A Very Bradford Revolt, or searching for the soul of Bradford City

It was a very Bradford revolt. John Docherty had arrived at Valley Parade with an impressive CV. He had taken the deeply unfashionable Millwall to the Premier League and was presented as a pragmatic results man. Apparently, just what Bradford City needed after the flamboyant style of the linkable Terry Yorath. Under the Welshman City were said to be easy on the eye, but were a soft touch, they played too much football. We needed results and Docherty was to be the man to get them.

The City fans, used to flowing football under the likes of McFarland, Cherry, Dolan and Yorath, were deeply unimpressed by Docherty’s long ball tactics. However, at first they were prepared to wait and see. There were many debates about style over substance. Some fans said they would take success at whatever the cost. However, results remained inconsistent and incomprehensible substitutions saw the mood of the fans darken.

Eventually the frustration burst into open revolt. During one match the Main Stand, yes the Main Stand, began a chant of ‘we want football’. The team was even once booed onto the field as the relationship between the fans and manager completely collapsed.

The end of Dark Days

I can still remember exactly where I was when I read the Docherty had left Valley Parade. I was elated. What became known as ‘the dark days of Docherty’ arguably changed the culture of the football club.

The chairman and directors fully understood that the supporters wanted a certain style of football. Yes, we wanted to win, but we wanted to be entertained. We were not willing to accept the joyless win at all costs style of football City employed under Docherty. Perhaps it was a different Bradford City back then? The fire had changed attitudes. The spirit shown in the aftermath of the fire, allied to the sense of ownership we had in the club, made the club feel very different to many of the other clubs in the Football League.

From the financial collapse of 1983 to the fire of 1985 and the agonising near miss of promotion to the top flight in 1988 there was a family feel to Bradford City. The bond between the club, players and fans was a close one. We had shared a lot together. However, although Docherty’s rein probably brought that era to an end, the revolt of the fans ensured that City would play in a certain style for the decade that followed.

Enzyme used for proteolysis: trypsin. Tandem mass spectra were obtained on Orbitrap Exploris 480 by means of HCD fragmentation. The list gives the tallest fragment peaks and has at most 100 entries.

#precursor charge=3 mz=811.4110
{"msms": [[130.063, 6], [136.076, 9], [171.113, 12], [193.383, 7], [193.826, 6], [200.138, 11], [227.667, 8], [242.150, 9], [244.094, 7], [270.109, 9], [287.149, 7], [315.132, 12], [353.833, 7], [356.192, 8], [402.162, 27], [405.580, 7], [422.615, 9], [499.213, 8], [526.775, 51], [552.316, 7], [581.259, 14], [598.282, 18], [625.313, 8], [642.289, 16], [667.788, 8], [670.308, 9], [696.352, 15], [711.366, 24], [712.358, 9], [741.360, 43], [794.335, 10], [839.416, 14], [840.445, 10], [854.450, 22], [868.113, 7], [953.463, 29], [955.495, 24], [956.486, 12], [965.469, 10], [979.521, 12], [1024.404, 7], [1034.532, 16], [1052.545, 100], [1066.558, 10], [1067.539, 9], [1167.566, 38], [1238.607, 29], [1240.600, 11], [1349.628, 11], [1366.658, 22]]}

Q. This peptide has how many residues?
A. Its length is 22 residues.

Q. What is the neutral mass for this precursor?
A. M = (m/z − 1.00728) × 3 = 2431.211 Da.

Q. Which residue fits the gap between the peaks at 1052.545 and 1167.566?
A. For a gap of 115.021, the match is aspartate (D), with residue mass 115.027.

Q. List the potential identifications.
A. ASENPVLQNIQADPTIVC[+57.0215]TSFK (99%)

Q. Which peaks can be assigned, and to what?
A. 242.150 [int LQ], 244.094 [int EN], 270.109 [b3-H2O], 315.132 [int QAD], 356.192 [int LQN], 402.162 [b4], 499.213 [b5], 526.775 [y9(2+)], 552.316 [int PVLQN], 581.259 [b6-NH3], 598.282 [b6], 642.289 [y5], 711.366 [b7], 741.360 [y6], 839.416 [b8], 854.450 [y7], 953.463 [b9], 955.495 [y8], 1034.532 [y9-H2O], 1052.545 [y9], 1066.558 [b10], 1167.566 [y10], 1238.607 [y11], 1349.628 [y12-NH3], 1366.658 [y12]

The echo and the principles

The echo of those days are still with us. A significant number of City fans are uncomfortable with Peter Taylor’s approach to the game. We have been willing to go along with it so long as it brought success – and how desperate we are for any modicum of success following ten years when we have plummeted from one end of the Football League to the other. However, is there a growing realisation that there is more to this beguiling game than attempting to stumble to single goal victories? Yes, Bradford City has hit rock bottom but that does not mean that we should abandon the principles of the football club.

We should debate once again what we want our football club to be. We should debate a set of principles the club should operate to. Those principles should include: style of football; whether to support an active policy of promoting young players; whether to continue to support the policy of cheap season tickets; the policy of keeping the club on an even financial keel regardless of its impact on results.

I’m sure there are many other principles supporters will want to debate. However, as another season threatens to drift into nothingness it is a debate we must have. We are the soul of Bradford City Football Club. If we lose faith and drift away the club will be worthless.

Let the debate begin.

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